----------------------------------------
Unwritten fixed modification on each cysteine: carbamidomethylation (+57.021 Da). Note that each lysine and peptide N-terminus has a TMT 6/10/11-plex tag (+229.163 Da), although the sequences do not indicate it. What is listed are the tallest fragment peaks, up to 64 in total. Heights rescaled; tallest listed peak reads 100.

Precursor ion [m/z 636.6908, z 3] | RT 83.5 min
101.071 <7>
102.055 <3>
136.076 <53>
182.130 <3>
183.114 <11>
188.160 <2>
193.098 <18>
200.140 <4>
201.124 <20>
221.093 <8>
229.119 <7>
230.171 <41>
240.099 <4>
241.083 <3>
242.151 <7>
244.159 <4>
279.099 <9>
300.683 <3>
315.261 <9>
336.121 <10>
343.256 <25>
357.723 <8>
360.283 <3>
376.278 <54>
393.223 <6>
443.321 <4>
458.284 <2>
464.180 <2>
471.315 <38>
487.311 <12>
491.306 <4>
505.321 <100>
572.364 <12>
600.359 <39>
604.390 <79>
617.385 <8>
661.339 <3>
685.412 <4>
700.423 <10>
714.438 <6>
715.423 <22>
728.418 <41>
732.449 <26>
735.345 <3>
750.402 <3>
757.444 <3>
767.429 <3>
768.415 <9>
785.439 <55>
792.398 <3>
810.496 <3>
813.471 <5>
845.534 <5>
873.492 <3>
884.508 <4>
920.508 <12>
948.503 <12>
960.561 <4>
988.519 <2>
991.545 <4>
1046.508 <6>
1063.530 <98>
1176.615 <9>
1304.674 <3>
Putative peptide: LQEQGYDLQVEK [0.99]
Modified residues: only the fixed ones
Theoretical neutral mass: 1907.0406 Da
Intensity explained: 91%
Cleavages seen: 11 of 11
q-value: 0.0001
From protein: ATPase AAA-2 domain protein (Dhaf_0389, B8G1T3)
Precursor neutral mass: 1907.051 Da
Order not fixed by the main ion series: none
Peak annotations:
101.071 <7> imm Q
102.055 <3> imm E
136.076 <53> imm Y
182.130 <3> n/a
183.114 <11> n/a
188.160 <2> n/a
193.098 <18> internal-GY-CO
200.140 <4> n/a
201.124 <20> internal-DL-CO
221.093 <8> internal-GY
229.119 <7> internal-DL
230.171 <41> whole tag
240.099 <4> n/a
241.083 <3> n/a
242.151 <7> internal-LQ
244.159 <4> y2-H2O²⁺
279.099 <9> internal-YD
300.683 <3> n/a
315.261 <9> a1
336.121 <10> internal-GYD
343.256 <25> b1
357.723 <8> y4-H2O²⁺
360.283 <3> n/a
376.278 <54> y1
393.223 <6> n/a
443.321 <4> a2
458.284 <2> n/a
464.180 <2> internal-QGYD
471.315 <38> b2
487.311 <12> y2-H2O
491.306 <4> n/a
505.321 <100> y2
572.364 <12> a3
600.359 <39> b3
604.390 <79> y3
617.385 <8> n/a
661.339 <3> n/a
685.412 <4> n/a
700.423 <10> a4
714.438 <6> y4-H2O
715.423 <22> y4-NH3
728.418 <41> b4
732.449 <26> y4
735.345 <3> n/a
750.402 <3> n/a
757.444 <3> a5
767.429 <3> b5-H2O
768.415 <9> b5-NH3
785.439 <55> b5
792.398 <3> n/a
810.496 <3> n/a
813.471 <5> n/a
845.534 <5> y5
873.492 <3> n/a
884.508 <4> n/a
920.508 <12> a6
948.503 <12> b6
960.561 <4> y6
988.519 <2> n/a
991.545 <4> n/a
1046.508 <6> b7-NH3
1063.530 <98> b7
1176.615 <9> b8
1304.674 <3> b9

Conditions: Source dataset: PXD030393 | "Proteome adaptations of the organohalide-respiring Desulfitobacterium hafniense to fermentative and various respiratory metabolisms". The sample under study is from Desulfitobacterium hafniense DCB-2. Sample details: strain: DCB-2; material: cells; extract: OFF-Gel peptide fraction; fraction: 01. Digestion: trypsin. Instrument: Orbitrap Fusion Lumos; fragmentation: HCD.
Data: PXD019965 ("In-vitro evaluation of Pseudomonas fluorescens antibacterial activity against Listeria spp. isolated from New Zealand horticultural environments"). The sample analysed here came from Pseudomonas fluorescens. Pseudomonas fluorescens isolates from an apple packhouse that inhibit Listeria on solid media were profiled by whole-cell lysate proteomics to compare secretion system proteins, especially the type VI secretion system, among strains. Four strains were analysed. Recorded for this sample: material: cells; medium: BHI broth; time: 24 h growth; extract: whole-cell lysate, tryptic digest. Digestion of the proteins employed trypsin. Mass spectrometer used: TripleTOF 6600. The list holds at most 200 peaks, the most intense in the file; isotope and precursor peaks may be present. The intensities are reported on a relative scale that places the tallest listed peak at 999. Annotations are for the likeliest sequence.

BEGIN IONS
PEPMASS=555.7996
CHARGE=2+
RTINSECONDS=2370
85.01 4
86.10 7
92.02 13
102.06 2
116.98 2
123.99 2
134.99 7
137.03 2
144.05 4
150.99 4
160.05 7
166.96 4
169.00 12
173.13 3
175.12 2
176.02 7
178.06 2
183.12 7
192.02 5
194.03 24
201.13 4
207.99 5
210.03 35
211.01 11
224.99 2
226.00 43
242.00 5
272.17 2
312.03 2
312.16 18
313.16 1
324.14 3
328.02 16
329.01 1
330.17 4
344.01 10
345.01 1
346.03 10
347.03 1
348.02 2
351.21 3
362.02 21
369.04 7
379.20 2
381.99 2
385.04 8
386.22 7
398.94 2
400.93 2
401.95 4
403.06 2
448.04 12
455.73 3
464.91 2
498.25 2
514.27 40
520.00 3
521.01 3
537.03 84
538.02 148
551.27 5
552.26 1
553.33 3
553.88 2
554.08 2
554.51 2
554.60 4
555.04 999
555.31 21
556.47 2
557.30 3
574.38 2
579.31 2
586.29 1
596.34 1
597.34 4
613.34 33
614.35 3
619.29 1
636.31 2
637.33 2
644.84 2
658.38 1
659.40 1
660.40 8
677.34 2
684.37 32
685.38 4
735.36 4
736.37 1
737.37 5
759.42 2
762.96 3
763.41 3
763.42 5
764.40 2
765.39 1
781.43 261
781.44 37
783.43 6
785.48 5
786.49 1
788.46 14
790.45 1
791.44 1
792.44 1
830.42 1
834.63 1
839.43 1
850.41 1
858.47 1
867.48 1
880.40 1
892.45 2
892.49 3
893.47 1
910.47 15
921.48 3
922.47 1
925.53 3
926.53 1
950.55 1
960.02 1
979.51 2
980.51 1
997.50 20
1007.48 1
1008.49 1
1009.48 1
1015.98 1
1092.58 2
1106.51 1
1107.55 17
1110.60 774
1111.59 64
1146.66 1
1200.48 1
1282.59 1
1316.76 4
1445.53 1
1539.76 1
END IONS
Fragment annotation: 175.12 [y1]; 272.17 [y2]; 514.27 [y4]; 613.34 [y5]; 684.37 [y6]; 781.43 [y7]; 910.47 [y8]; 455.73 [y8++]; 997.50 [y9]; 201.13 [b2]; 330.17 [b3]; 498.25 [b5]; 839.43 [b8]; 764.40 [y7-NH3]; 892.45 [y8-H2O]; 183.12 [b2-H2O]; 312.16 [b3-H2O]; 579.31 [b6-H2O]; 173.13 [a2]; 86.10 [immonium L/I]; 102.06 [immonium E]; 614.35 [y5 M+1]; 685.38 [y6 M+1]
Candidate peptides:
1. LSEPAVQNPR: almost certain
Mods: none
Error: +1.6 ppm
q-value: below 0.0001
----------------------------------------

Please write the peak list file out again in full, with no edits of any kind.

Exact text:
Unwritten fixed modification on each cysteine: carbamidomethylation (+57.021 Da). Note that each lysine and peptide N-terminus has a TMT 6/10/11-plex tag (+229.163 Da), although the sequences do not indicate it. What is listed are the tallest fragment peaks, up to 64 in total. Heights rescaled; tallest listed peak reads 100.

Precursor ion [m/z 636.6908, z 3] | RT 83.5 min
101.071 <7>
102.055 <3>
136.076 <53>
182.130 <3>
183.114 <11>
188.160 <2>
193.098 <18>
200.140 <4>
201.124 <20>
221.093 <8>
229.119 <7>
230.171 <41>
240.099 <4>
241.083 <3>
242.151 <7>
244.159 <4>
279.099 <9>
300.683 <3>
315.261 <9>
336.121 <10>
343.256 <25>
357.723 <8>
360.283 <3>
376.278 <54>
393.223 <6>
443.321 <4>
458.284 <2>
464.180 <2>
471.315 <38>
487.311 <12>
491.306 <4>
505.321 <100>
572.364 <12>
600.359 <39>
604.390 <79>
617.385 <8>
661.339 <3>
685.412 <4>
700.423 <10>
714.438 <6>
715.423 <22>
728.418 <41>
732.449 <26>
735.345 <3>
750.402 <3>
757.444 <3>
767.429 <3>
768.415 <9>
785.439 <55>
792.398 <3>
810.496 <3>
813.471 <5>
845.534 <5>
873.492 <3>
884.508 <4>
920.508 <12>
948.503 <12>
960.561 <4>
988.519 <2>
991.545 <4>
1046.508 <6>
1063.530 <98>
1176.615 <9>
1304.674 <3>
Putative peptide: LQEQGYDLQVEK [0.99]
Modified residues: only the fixed ones
Theoretical neutral mass: 1907.0406 Da
Intensity explained: 91%
Cleavages seen: 11 of 11
q-value: 0.0001
From protein: ATPase AAA-2 domain protein (Dhaf_0389, B8G1T3)
Precursor neutral mass: 1907.051 Da
Order not fixed by the main ion series: none
Peak annotations:
101.071 <7> imm Q
102.055 <3> imm E
136.076 <53> imm Y
182.130 <3> n/a
183.114 <11> n/a
188.160 <2> n/a
193.098 <18> internal-GY-CO
200.140 <4> n/a
201.124 <20> internal-DL-CO
221.093 <8> internal-GY
229.119 <7> internal-DL
230.171 <41> whole tag
240.099 <4> n/a
241.083 <3> n/a
242.151 <7> internal-LQ
244.159 <4> y2-H2O²⁺
279.099 <9> internal-YD
300.683 <3> n/a
315.261 <9> a1
336.121 <10> internal-GYD
343.256 <25> b1
357.723 <8> y4-H2O²⁺
360.283 <3> n/a
376.278 <54> y1
393.223 <6> n/a
443.321 <4> a2
458.284 <2> n/a
464.180 <2> internal-QGYD
471.315 <38> b2
487.311 <12> y2-H2O
491.306 <4> n/a
505.321 <100> y2
572.364 <12> a3
600.359 <39> b3
604.390 <79> y3
617.385 <8> n/a
661.339 <3> n/a
685.412 <4> n/a
700.423 <10> a4
714.438 <6> y4-H2O
715.423 <22> y4-NH3
728.418 <41> b4
732.449 <26> y4
735.345 <3> n/a
750.402 <3> n/a
757.444 <3> a5
767.429 <3> b5-H2O
768.415 <9> b5-NH3
785.439 <55> b5
792.398 <3> n/a
810.496 <3> n/a
813.471 <5> n/a
845.534 <5> y5
873.492 <3> n/a
884.508 <4> n/a
920.508 <12> a6
948.503 <12> b6
960.561 <4> y6
988.519 <2> n/a
991.545 <4> n/a
1046.508 <6> b7-NH3
1063.530 <98> b7
1176.615 <9> b8
1304.674 <3> b9

Conditions: Source dataset: PXD030393 | "Proteome adaptations of the organohalide-respiring Desulfitobacterium hafniense to fermentative and various respiratory metabolisms". The sample under study is from Desulfitobacterium hafniense DCB-2. Sample details: strain: DCB-2; material: cells; extract: OFF-Gel peptide fraction; fraction: 01. Digestion: trypsin. Instrument: Orbitrap Fusion Lumos; fragmentation: HCD.
Data: PXD019965 ("In-vitro evaluation of Pseudomonas fluorescens antibacterial activity against Listeria spp. isolated from New Zealand horticultural environments"). The sample analysed here came from Pseudomonas fluorescens. Pseudomonas fluorescens isolates from an apple packhouse that inhibit Listeria on solid media were profiled by whole-cell lysate proteomics to compare secretion system proteins, especially the type VI secretion system, among strains. Four strains were analysed. Recorded for this sample: material: cells; medium: BHI broth; time: 24 h growth; extract: whole-cell lysate, tryptic digest. Digestion of the proteins employed trypsin. Mass spectrometer used: TripleTOF 6600. The list holds at most 200 peaks, the most intense in the file; isotope and precursor peaks may be present. The intensities are reported on a relative scale that places the tallest listed peak at 999. Annotations are for the likeliest sequence.

BEGIN IONS
PEPMASS=555.7996
CHARGE=2+
RTINSECONDS=2370
85.01 4
86.10 7
92.02 13
102.06 2
116.98 2
123.99 2
134.99 7
137.03 2
144.05 4
150.99 4
160.05 7
166.96 4
169.00 12
173.13 3
175.12 2
176.02 7
178.06 2
183.12 7
192.02 5
194.03 24
201.13 4
207.99 5
210.03 35
211.01 11
224.99 2
226.00 43
242.00 5
272.17 2
312.03 2
312.16 18
313.16 1
324.14 3
328.02 16
329.01 1
330.17 4
344.01 10
345.01 1
346.03 10
347.03 1
348.02 2
351.21 3
362.02 21
369.04 7
379.20 2
381.99 2
385.04 8
386.22 7
398.94 2
400.93 2
401.95 4
403.06 2
448.04 12
455.73 3
464.91 2
498.25 2
514.27 40
520.00 3
521.01 3
537.03 84
538.02 148
551.27 5
552.26 1
553.33 3
553.88 2
554.08 2
554.51 2
554.60 4
555.04 999
555.31 21
556.47 2
557.30 3
574.38 2
579.31 2
586.29 1
596.34 1
597.34 4
613.34 33
614.35 3
619.29 1
636.31 2
637.33 2
644.84 2
658.38 1
659.40 1
660.40 8
677.34 2
684.37 32
685.38 4
735.36 4
736.37 1
737.37 5
759.42 2
762.96 3
763.41 3
763.42 5
764.40 2
765.39 1
781.43 261
781.44 37
783.43 6
785.48 5
786.49 1
788.46 14
790.45 1
791.44 1
792.44 1
830.42 1
834.63 1
839.43 1
850.41 1
858.47 1
867.48 1
880.40 1
892.45 2
892.49 3
893.47 1
910.47 15
921.48 3
922.47 1
925.53 3
926.53 1
950.55 1
960.02 1
979.51 2
980.51 1
997.50 20
1007.48 1
1008.49 1
1009.48 1
1015.98 1
1092.58 2
1106.51 1
1107.55 17
1110.60 774
1111.59 64
1146.66 1
1200.48 1
1282.59 1
1316.76 4
1445.53 1
1539.76 1
END IONS
Fragment annotation: 175.12 [y1]; 272.17 [y2]; 514.27 [y4]; 613.34 [y5]; 684.37 [y6]; 781.43 [y7]; 910.47 [y8]; 455.73 [y8++]; 997.50 [y9]; 201.13 [b2]; 330.17 [b3]; 498.25 [b5]; 839.43 [b8]; 764.40 [y7-NH3]; 892.45 [y8-H2O]; 183.12 [b2-H2O]; 312.16 [b3-H2O]; 579.31 [b6-H2O]; 173.13 [a2]; 86.10 [immonium L/I]; 102.06 [immonium E]; 614.35 [y5 M+1]; 685.38 [y6 M+1]
Candidate peptides:
1. LSEPAVQNPR: almost certain
Mods: none
Error: +1.6 ppm
q-value: below 0.0001